Posted: 14 Mar 2013 09:46 AM PDT

Recent research has shed some light on whether family relationships play a role in beachings of otherwise healthy whales. Investigators used genetic data to describe the kinship of individual long-finned pilot whales involved in mass strandings. The study found that stranded groups are not necessarily members of one extended family, contradicting the hypothesis that stranding groups all descend from a single ancestral mother. Further, many stranded calves were found with no mother in evidence.

Bootstrapping biotechnology: Engineers cooperate to realize precision grammar for programming cells

Posted: 14 Mar 2013 08:18 AM PDT

DNA sequences and statistical models have been unveiled that greatly increase the reliability and precision by which microbes can be engineered.

New beautifully colored long-horned beetle from Yunnan, China

Posted: 14 Mar 2013 08:18 AM PDT

A new beautifully colored long-horned beetle species, Schwarzerium yunnanum, has been discovered in the Yunnan province, China. Additionally, seven already known representatives of the Cerambycidae family have been reported for the first time from the region.

What do American bullfrogs eat when they’re away from home? Practically everything

Posted: 14 Mar 2013 08:16 AM PDT

A control program on southern Vancouver Island provided the carcasses of over 5,000 adult and juvenile invasive alien American bullfrogs. Examination of their stomach contents confirms that bullfrogs eat virtually any organism that can fit into their large mouths, whether it be under water, at the surface, on land, even when it can defend itself with stingers, spines, or claws. So native ecosystems beware!

Discards ban could impact seabird populations

Posted: 14 Mar 2013 08:16 AM PDT

Species of seabirds could successfully return to their natural foraging habits following changes to European fisheries policies, scientists have suggested.

Hovering is a bother for bees: Fast flight is more stable

Posted: 14 Mar 2013 08:06 AM PDT

Bumblebees are much more unstable when they hover than when they fly fast, according to new research. Scientists used a mathematical model to analyze the way bumblebees fly at different speeds, showing that the bumblebee is unstable when it hovers and flies slowly, and becomes neutral or weakly stable at medium and high flight speeds.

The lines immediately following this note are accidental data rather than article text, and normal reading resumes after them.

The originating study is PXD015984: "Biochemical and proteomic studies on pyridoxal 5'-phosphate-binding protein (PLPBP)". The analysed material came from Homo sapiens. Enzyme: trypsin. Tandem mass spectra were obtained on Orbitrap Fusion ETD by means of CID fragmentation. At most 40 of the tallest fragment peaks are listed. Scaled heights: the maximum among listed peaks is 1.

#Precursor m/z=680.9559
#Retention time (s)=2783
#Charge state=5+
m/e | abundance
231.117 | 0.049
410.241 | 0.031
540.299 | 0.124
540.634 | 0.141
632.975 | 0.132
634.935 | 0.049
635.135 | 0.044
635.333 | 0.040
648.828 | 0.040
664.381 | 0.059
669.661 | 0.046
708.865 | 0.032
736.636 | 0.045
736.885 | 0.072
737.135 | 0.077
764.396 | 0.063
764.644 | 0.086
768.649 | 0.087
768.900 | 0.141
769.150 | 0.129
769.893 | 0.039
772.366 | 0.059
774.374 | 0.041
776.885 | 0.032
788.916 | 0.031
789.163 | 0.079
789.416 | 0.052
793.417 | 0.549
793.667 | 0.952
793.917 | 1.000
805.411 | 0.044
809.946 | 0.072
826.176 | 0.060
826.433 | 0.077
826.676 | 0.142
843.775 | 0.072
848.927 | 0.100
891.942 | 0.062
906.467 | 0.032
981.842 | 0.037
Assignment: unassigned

Scientists map genome of fungus that causes Dutch elm disease

Posted: 14 Mar 2013 08:02 AM PDT

Researchers have successfully mapped the genes in the fungus that causes Dutch elm disease. The researchers believe this is the first time the 30 million DNA letters for the fungus Ophiostoma ulmi have been mapped. The findings could help scientists figure out how to prevent the fungus from destroying elm trees in the future.

Social bees mark dangerous flowers with chemical signals

Posted: 14 Mar 2013 05:51 AM PDT

Scientists already knew that some social bee species warn their conspecifics when detecting the presence of a predator near their hive, which in turn causes an attack response to the possible predator. Researchers have now demonstrated that they also use chemical signals to mark those flowers where they have previously been attacked.

One of world’s oldest sun dial dug up in Kings’ Valley, Upper Egypt

Posted: 14 Mar 2013 05:50 AM PDT

During archaeological excavations in the Kings’ Valley in Upper Egypt a team of researchers from the University of Basel found one of the world’s oldest ancient Egyptian sun dials. The team of the Egyptological Seminar under the direction of Prof. Susanne Bickel made the significant discovery while clearing the entrance to one of the tombs.

Whale’s streaming baleen tangles to trap food

Posted: 13 Mar 2013 03:21 PM PDT

Many whales filter food from water using racks of baleen plates in their mouths, but no one had ever investigated how baleen behaves in real life. According to an expert, baleen was viewed as a static material, however, he discovered that baleen streams in water just like long hair and fringes from adjacent baleen plates tangle to form the perfect net for trapping food at natural whale swimming speeds.